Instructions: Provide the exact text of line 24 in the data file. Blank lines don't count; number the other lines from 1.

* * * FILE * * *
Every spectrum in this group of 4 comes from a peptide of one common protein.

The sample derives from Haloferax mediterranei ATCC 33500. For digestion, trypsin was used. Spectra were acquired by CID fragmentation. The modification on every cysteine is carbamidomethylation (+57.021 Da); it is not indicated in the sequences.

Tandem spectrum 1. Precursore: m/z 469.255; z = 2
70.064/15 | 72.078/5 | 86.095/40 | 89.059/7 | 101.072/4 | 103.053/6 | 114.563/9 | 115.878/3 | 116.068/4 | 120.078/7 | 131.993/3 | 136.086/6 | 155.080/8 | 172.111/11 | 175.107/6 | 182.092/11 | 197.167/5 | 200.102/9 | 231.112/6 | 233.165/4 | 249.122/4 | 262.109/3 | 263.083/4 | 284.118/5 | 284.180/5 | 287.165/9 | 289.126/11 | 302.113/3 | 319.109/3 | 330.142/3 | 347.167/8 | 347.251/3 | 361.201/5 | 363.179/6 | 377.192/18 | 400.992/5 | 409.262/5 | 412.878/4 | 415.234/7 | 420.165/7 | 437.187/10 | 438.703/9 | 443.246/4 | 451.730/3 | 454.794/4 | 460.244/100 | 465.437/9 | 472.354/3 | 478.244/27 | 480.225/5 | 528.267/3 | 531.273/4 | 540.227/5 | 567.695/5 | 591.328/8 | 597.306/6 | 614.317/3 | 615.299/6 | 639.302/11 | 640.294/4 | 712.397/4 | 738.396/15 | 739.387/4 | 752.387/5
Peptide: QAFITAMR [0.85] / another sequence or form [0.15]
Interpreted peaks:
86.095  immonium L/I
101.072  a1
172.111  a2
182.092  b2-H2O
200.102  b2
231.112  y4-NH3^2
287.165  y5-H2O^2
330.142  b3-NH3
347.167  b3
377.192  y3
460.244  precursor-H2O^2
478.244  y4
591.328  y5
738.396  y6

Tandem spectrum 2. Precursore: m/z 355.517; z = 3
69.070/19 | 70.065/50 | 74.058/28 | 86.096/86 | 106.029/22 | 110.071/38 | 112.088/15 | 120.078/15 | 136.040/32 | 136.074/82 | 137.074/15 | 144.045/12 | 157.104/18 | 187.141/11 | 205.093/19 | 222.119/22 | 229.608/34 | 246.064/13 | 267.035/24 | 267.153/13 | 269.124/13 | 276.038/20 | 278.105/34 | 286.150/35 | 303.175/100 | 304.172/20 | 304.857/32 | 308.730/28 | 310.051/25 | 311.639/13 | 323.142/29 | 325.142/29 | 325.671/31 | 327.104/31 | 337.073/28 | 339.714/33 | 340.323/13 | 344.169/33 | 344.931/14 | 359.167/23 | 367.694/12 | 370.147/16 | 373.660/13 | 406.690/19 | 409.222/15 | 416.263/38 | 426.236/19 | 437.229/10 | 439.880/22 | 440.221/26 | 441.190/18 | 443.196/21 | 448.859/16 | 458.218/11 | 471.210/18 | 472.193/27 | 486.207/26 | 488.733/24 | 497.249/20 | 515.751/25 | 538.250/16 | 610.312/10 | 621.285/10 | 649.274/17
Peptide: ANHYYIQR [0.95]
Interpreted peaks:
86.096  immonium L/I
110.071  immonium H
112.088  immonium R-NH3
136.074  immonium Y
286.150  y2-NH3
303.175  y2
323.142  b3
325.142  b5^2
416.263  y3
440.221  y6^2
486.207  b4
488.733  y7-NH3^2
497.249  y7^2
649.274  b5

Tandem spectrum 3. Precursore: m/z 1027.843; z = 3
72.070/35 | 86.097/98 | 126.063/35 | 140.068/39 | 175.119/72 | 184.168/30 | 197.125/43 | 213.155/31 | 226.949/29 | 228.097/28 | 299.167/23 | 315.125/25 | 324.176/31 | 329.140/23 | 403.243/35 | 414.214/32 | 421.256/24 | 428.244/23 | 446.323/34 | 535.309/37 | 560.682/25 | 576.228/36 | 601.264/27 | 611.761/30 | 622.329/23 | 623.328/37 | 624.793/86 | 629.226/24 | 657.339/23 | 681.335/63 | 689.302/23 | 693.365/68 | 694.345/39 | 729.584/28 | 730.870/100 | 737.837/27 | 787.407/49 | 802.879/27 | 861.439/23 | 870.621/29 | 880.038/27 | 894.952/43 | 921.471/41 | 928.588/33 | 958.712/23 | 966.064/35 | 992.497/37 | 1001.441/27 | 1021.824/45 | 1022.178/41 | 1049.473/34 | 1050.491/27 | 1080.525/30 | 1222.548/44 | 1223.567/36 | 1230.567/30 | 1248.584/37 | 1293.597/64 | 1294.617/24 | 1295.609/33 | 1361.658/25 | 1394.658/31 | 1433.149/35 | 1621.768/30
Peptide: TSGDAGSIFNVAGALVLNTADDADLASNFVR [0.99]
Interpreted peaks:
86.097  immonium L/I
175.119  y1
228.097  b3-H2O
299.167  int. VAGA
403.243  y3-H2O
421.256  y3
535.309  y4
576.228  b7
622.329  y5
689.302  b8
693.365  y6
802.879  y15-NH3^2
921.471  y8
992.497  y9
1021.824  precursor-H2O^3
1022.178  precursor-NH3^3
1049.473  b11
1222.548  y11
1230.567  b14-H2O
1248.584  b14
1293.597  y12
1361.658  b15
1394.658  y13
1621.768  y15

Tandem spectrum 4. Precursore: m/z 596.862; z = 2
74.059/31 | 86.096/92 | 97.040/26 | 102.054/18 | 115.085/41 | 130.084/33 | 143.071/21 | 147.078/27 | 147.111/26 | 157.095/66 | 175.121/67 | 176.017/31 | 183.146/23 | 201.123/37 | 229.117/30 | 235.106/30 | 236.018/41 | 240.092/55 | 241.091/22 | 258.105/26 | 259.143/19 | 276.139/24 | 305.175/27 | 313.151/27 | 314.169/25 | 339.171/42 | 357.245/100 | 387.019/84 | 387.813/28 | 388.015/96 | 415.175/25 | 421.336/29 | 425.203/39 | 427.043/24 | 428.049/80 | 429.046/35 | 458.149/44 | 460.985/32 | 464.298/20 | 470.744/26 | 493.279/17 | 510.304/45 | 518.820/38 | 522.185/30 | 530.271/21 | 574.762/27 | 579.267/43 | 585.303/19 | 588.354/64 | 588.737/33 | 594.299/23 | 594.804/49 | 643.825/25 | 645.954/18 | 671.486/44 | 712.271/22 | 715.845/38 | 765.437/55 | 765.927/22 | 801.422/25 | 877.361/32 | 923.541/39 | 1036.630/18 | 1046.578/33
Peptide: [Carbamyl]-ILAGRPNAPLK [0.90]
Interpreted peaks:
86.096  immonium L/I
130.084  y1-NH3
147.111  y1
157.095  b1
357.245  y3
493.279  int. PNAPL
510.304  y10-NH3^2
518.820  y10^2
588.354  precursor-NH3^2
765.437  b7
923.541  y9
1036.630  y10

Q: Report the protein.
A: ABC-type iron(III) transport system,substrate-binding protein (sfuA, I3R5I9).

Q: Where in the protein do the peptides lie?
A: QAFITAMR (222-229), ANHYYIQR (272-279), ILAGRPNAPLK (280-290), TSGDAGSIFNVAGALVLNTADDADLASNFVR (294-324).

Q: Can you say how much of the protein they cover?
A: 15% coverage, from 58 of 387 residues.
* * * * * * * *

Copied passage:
Interpreted peaks: